The Struggle to Recover: New Orleans After Katrina

by : Andrew Regan

The New Orleans Metropolitan Convention and Visitors Bureau has its work cut out trying to convince the world that post-Katrina New Orleans is the fabulous vacation place it was before the catastrophic events of 2005. In an attempt to revive the city's fortunes, the agency has received almost $9 million in federal funds and will be responsible for re-branding the city and persuading visitors to return to re-vamped, renewed New Orleans.

Ironically, the traditional tourist areas in the French Quarter (and especially Bourbon Street) were relatively unscathed by the storm, as it was the outer lying areas and neighbourhoods of the city that suffered the most damage. Even so, many people have been put off visiting New Orleans because of the negative perception given by the news coverage in the aftermath of Katrina, according to Kelly Schulz, VP of communications and public relations at the Visitors Bureau. As a result the city has invested in a new campaign named 'Forever New Orleans', which is designed to stress the Big Easy's 'resilience, unwavering spirit and culture'. "The one thing that Katrina didn't wash away was our culture and the experience and emotional connection people have with this city," says Schulz.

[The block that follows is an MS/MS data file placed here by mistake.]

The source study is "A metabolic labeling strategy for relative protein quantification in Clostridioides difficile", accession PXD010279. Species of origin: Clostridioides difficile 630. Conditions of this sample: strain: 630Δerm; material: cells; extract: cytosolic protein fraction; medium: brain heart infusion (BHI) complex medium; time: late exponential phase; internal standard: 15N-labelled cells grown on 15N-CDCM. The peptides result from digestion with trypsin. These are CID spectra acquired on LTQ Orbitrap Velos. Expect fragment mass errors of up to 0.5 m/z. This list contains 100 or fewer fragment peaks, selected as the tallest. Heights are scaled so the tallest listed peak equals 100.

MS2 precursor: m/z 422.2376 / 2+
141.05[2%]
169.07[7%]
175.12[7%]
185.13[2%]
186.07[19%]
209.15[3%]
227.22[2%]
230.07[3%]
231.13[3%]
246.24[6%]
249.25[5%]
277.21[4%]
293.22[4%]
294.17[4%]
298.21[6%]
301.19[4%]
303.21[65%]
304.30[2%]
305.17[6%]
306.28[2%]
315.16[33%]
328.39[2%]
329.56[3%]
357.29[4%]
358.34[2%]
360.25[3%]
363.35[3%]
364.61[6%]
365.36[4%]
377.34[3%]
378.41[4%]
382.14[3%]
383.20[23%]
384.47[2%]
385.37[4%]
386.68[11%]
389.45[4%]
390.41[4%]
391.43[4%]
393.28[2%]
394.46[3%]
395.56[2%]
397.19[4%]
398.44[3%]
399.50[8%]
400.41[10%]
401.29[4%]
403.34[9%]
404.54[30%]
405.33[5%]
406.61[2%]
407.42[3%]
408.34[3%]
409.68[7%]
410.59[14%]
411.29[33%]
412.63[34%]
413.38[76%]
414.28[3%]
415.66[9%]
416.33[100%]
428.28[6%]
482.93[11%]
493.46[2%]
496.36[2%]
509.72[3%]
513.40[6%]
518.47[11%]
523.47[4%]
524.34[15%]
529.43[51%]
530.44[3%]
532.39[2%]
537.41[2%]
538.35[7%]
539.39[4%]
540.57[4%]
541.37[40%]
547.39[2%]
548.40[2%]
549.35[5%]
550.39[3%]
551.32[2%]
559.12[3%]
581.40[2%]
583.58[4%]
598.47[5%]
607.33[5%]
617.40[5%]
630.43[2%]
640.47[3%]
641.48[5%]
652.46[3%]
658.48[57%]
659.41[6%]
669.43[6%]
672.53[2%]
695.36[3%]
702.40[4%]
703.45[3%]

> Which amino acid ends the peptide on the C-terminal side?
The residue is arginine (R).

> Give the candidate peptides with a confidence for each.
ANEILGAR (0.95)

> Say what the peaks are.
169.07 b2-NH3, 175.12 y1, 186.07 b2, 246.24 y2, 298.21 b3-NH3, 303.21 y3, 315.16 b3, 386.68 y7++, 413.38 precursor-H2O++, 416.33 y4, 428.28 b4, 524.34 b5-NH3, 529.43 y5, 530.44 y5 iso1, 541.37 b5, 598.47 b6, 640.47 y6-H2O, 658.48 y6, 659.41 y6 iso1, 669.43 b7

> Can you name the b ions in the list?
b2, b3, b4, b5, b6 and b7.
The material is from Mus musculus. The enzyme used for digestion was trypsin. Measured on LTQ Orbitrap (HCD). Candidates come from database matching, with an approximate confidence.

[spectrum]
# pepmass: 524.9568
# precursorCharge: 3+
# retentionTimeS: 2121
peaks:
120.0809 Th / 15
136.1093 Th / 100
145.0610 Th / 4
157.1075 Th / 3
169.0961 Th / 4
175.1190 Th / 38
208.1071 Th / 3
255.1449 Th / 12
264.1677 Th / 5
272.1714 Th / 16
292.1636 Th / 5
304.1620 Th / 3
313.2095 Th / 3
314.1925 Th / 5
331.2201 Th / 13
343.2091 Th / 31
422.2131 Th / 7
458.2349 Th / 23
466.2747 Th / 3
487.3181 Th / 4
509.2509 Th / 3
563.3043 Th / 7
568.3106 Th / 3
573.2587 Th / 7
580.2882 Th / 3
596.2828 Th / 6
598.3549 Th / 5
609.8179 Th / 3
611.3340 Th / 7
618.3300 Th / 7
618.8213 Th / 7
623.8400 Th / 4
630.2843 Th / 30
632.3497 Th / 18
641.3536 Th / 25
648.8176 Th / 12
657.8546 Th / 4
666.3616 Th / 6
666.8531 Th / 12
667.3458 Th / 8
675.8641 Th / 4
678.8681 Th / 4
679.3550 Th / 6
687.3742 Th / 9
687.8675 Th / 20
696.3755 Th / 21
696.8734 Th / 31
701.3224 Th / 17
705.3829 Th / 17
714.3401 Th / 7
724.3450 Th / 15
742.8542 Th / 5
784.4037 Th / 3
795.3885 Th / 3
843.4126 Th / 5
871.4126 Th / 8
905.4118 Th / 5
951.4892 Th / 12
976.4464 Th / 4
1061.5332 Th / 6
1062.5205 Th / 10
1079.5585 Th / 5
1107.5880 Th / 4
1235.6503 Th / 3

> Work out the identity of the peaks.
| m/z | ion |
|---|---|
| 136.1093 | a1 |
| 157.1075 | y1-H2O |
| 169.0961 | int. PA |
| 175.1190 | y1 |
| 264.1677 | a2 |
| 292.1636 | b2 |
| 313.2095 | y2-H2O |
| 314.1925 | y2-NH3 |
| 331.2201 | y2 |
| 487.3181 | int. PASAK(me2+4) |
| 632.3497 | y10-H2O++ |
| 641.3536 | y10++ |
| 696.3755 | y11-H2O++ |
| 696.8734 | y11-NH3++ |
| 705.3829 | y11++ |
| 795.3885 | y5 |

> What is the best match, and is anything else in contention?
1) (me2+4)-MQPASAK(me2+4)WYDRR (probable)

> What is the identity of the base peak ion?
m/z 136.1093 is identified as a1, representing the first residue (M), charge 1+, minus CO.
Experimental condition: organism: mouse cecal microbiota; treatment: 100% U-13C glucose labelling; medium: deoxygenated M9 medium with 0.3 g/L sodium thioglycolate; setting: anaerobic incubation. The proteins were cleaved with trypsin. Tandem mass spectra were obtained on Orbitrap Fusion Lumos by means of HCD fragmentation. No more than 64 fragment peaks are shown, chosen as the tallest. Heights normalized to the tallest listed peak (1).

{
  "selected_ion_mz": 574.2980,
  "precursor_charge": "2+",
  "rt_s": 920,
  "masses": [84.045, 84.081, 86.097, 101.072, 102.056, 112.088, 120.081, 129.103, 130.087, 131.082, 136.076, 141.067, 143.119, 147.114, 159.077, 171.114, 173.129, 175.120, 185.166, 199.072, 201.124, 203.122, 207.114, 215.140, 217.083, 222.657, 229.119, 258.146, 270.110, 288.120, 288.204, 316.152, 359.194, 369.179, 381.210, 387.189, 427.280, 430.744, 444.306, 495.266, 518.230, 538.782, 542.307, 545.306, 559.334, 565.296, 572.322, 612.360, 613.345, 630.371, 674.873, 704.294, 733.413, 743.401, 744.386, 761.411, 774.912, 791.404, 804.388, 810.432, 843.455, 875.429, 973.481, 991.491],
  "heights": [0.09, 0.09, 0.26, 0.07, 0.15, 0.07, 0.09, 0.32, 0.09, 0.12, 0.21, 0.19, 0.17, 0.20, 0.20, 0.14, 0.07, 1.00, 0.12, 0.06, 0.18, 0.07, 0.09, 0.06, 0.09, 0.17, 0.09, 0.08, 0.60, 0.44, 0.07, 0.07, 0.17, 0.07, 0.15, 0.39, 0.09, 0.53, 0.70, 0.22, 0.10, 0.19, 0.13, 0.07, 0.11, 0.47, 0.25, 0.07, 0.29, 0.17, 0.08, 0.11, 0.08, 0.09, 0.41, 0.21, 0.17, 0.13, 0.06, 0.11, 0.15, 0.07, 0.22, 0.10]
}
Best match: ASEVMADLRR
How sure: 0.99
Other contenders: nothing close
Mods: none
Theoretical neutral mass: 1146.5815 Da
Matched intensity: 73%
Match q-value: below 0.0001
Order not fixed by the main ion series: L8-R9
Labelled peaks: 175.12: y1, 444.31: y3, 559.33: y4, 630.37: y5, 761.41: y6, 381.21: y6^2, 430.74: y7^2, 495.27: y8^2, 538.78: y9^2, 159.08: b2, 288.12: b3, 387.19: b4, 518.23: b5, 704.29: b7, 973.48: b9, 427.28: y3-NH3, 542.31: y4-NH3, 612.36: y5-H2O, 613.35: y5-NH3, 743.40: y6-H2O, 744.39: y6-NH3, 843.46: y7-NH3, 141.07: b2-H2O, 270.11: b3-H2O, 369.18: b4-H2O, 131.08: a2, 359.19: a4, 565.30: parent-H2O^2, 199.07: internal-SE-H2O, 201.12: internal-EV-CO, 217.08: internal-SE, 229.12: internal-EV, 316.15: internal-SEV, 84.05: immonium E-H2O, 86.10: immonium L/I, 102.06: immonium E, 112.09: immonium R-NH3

35 percent of New Orleans' operating budget is generated by tourism and hospitality, amounting to $5 billion in a good pre-Katrina year, so the campaign's success is critical to the city's economy. In 2004, the city attracted almost ten million visitors and employed 85,000 workers in the tourism sector. Post-Katrina the city has struggled to get anywhere near those figures, with only 3.7 million visiting during 2006. That creates a huge hole in the city's finances and many New Orleans residents wonder just how the city will recover, if ever.

However, things may be looking up if this year's Mardi-Gras is any indicator. Pre-Katrina visitor figures for the festival topped the one million mark and this year's were estimated at 800,000 - up 100,000 on 2006's figures. The event is crucial to the city's finances as it generates as much as $20.5 million in tax revenues alone. On the downside, although visitors are returning for one-offs such as Mardi-Gras, in general hotels in New Orleans are running at a dismal 35 per cent occupancy.

So, although the restaurants, cafes, bars and hotels in New Orleans' tourist area may be open for business, many of their proprietors are wondering if the visitors will ever return in the numbers seen before the disaster that was Hurricane Katrina. Only time, and perhaps an aggressive marketing campaign by the New Orleans Metropolitan Convention and Visitors Bureau, will tell.